Celebrating the 50th anniversary of the moon landing

Blog / 19 Jul 2019

On July 20th 1969, Neil Armstrong and Buzz Aldrin landed on the moon and made history. Now 50 years later, the fascination with the moon continues to thrive. We’ve seen it set fashion trends and it’s now shooting its way into our homes.

Create your own cool, cosmic interiors with our celestial scenes. From full moons to half-moons and even close up of craters of the moon’s surface, you’ll struggle to choose your favourites from these out-of- this-world designs.

Astronauts assemble!

Inspire your children’s bedrooms and spark creativity with our moon wall art. A sophisticated palette of black and white, that is sure to excite the young (and the not so young). Choose from hand drawn moon crater studies or team shooting star canvas art prints together for an intergalactic interior perfect for an aspiring astronaut.

Stargazing backdrops

Go starry-eyed for our moon wall art, for a subtle nod to our orbiting neighbour these classic artworks are supersized for a space enhancing scheme. Team your wall hanging with natural textures for an earthy look or keep it sleek with a large canvas and minimal accessories.

Go boldly

Embrace the impressive scale of the moon and sleep in outer space with a wallpaper mural in your bedroom. Keep it fresh with white bed linen, lighting and furniture and let your moon wallpaper mural do all the talking.

To Infinity and beyond!

Transport yourself to a galaxy far away with a simple framed art print or large canvas wall art. The timeless pairing of black and white is simple yet effective and the abstract nature of these gorgeous images means you’ll never grow tired of this space-age décor!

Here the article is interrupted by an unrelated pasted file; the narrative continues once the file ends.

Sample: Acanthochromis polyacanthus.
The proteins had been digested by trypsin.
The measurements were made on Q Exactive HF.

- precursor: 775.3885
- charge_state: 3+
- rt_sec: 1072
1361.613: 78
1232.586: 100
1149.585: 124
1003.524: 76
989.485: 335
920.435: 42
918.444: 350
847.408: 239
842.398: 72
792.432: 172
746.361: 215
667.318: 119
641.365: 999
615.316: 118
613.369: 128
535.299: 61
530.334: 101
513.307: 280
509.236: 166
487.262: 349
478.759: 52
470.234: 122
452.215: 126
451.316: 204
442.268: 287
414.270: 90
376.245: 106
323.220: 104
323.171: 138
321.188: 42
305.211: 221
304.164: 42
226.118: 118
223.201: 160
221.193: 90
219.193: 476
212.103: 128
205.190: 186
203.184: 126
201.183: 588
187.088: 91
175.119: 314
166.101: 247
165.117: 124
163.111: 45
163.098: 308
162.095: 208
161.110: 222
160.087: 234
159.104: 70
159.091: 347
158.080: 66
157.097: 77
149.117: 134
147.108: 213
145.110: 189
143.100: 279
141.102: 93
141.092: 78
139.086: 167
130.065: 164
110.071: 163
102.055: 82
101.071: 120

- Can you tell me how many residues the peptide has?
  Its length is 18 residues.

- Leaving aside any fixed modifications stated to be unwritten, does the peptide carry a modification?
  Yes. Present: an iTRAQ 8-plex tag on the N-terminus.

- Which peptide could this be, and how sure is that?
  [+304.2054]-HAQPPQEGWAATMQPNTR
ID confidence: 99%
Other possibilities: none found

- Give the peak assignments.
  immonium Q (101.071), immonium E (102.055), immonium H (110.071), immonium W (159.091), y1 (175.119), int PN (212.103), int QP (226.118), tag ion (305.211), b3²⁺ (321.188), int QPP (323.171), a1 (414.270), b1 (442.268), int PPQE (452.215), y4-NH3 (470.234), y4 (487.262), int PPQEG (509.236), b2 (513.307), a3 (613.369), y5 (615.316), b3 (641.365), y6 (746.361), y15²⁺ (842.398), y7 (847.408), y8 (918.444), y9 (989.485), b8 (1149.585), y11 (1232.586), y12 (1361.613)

The Moon & The Vintage Photography Collection

Amelia Calver, Research and Development Manager for V&A Licensing explains, “Photography can be seen as a combination of science and art, in which advances in technique continually feed creativity and artistic achievement.”

With the 50th anniversary this year, it’s easy to assume that these photographs originate from the epic first moon landing, but Amelia explains this isn’t the case. “Before the Apollo 11 mission hundreds of thousands of images had already been captured on photographic plates and film.  One of the earliest photographs of the moon was taken by Warren De La Rue, a British astronomer and pioneer of astronomical photography, at his observatory at Cranford, Middlesex in the 1850s.”

“The lunar landscape is as much art as it is science and photographic images of craters and atmospheric optics are as visually interesting as they are informative with their dramatic lighting and celestial beauty.  The image of the moon standing out amid the blackness during an eclipse and streaks caused by the exposure time of stars on the tail of Halley’s Comet could be considered as artistic masterpieces and are certainly the most iconic images of a space race to a moon landing.”

Will you be adding the magnificent Moon to your interiors? Find the very best intergalactic artworks from our British Library, National Maritime Museum and the Vintage Photography collections here.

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